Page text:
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Eisenberg: The Harbaugh Way Is Working

Posted Aug 10, 2014

Some coaches struggle to get through to today's players, but the Harbros discovered what it takes to prosper.


More and more NFL teams have held joint training camp practices in recent years, but there’ll never be two teams more suited to sharing a field than the Ravens and San Francisco 49ers.

They’re coached by brothers who share ideas and philosophies. When Jim and John Harbaugh held back-to-back separate interview sessions before their teams’ joint practice Saturday at the Under Armour Performance Center, you could only shake your head at just how alike they really are – and as a result, how alike their teams are.

The brothers have the same jaw and same smile, bristle with confidence in the same way and give the same kinds of answers to questions. Not that any of that is breaking news. They were “raised in the same house, ate the same food, came from the same mother, lived in the same room for 16 years. There’s bound to be some similarities, I would think,” Jim said Saturday.

They certainly coach football the same way. Just ask receiver Anquan Boldin, who played under John in Baltimore for three years and under Jim in San Francisco last year.

How the Ravens practice is “real similar to the way we (in San Francisco) practice,” Boldin said Saturday. “In a lot of instances, the practice field (in Baltimore) was tougher than games because of how hard we work, how we compete, how we go after one another. It’s very similar to how we (in San Francisco) practice.”

For both teams, practice is fast-paced, competitive and demanding, which is a pretty good description of what we probably should call The Harbaugh Way. The brothers aren’t old school taskmasters or extreme disciplinarians, but they’re firmly in charge and know what they want their players to understand:

They need to practice hard. They need to play like they practice. They need to be tougher than the guy across the line from them.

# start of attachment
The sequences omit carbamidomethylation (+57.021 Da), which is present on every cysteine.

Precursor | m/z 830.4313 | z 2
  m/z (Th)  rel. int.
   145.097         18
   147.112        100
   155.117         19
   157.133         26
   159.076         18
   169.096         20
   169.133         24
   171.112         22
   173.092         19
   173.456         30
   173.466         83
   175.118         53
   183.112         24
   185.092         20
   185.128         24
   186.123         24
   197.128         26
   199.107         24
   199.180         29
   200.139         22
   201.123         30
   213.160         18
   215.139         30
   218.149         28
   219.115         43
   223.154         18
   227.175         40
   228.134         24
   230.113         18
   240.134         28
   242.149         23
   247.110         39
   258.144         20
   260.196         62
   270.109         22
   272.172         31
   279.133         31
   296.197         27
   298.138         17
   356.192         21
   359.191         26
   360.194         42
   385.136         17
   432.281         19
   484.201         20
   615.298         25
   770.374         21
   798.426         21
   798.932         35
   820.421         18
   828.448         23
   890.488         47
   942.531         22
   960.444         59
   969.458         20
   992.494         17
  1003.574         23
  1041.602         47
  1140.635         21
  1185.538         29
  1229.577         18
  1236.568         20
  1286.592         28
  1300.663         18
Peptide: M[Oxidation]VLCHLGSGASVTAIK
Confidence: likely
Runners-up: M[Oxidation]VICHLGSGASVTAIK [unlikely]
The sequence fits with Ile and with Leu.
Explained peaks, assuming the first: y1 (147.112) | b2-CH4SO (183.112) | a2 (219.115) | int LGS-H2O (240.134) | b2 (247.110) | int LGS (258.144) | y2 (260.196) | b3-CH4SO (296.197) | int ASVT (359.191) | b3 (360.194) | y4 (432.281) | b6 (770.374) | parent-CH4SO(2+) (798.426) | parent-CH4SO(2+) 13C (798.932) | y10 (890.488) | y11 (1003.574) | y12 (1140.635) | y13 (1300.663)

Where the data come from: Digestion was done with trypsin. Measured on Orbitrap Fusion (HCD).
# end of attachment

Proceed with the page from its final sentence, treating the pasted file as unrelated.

The Harbaugh Way is working. Some NFL coaches struggle to get through to today’s players, finding them so coddled and well-paid that they’re harder to motivate, a bit of a mystery. But the Harbaughs have discovered what it takes to prosper, the right tone to set, the right edge to calibrate.

In six years with the Ravens, John has gone 62-34 in the regular season, taken three trips to the AFC title game and won a Super Bowl. In three years with the 49ers, Jim has gone 36-11-1 and also taken three trips to his conference title game.

Combined, they have a .680 regular-season winning percentage, a .667 winning percentage in the playoffs (they’ve won 14 of 21 postseason games) and have made six conference title game appearances in nine seasons.

There are a lot of ways to excel as an NFL coach. Vince Lombardi rose to the top by stripping down his playbook, making things simple and demanding perfection. Bill Walsh and Tom Landry were innovators, pioneering new ways to play. Bill Belichick was the smartest guy in the room.

The Harbaughs are winning with their own, unique blend of old and new, preaching physicality and teamwork while still allowing for individual expression.

Yes, they do have some differences. As the Ravens and 49ers plowed through the first of their three days of joint practices Saturday, Jim was right in the 49ers’ offensive huddle, calling plays; a former NFL quarterback, he runs the show on that side of the ball. John delegates his units to coordinators but oversees with a CEO’s meticulousness and interjects what he wants.

“They’re both leaders,” Boldin said. “Their biggest similarity is the work ethic that they have and that they try to instill in the teams they coach. You try to go out and out-work everyone.”

Putting two teams with that philosophy on the same practice field could lead to trouble, but there was barely any chippiness Saturday. The players wore full pads and there was plenty of intensity (though no tackling to the ground), and the offenses dominated, but no one got hammered and there was plenty of helping each other up. A level-headed vibe prevailed.

It was clear that the head coaches had laid down the law as only they can, telling their players to behave.

And on these teams, when the head coaches speak, everyone listens.

 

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